He is a man with a finely honed sensibility about all he comes in contact with. Rather than relying on rules and regulations to inform his actions his ethical standards which are guided by his own internal moral compass have helped breathe new life into the pro peloton and riders—both neo and veterans—are turning to him in the hopes that his management might give the sport a new lease.
The fast-talking Denver native took some time to talk with BKW prior to a team training camp. This is the first of a three-part interview.
BKW: You’ve been quoted saying that your team should have tried to win more last year. How did the team perform relative to your expectations?
JV: Well that wasn’t quite what I said. My meaning was that there were a lot of races where the only thing that stopped us from winning the race was we were so happy being there that we didn’t really take the initiative to try to win. Take Roubaix, Martijn was at the back of the group of seven when Boonen, Cancellara and Ballan broke away. When I asked him about why he didn’t go with them—not that he did anything wrong per se—he said, ‘I thought I was tired and didn’t think I could.’ But 10k later he was strong enough to drop his group. Who knows what would have happened if he’d had a little more confidence.
The bigger example is the second rest day of the Tour de France, I recommended a four hour training ride. Christian said, ‘I don’t want to ride that much. Tomorrow’s a big mountain stage.’ He wasn’t confident to do a four hour training ride and be fresh for the next day. But that little bit, that extra sharpness in the legs is that last 3% that makes the difference in being with the leaders on the stage. The next day was the stage over the Bonette, when he got dropped. If you subtract that stage out of the Tour de France … run the math backward and he could very well have won the Tour de France. As a team leader that last 3% makes all the difference.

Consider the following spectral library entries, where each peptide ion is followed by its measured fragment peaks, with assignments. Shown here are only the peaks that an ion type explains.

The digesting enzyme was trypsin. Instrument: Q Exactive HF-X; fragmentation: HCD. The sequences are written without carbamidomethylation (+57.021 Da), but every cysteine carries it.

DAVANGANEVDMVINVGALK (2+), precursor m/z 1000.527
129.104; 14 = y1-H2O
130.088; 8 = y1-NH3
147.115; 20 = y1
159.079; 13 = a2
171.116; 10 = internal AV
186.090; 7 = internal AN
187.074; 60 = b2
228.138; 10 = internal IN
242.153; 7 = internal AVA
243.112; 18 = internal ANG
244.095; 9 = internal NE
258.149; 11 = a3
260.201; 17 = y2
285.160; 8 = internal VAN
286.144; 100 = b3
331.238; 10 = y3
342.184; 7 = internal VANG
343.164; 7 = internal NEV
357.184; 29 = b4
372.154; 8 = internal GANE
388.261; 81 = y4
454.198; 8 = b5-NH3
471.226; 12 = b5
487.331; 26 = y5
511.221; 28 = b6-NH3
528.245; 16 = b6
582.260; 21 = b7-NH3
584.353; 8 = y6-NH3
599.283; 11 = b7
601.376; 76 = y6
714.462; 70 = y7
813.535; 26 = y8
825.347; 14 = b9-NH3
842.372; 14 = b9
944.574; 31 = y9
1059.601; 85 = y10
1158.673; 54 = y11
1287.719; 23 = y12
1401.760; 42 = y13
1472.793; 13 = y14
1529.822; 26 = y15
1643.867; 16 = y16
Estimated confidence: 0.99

So in the final analysis, we lacked a little bit of confidence. We overlooked the opportunity to win. We went into the season with expectations of a fair-to-middlin’ team and didn’t think we’d be one of the better teams. I think now, if you look at the last half of the year the team was one that could go and take charge of a race and get the win. Before, there were a lot of opportunities where we just didn’t know how to win.
BKW: Obviously Saxo Bank, Astana and Columbia have undertaken anti-doping efforts similar to Team Garmin/Slipstream, but there are many teams that haven’t undertaken the same degree of effort to ensure their riders are clean. Did the positives of Kohl and Schumacher at Gerolsteiner surprise you?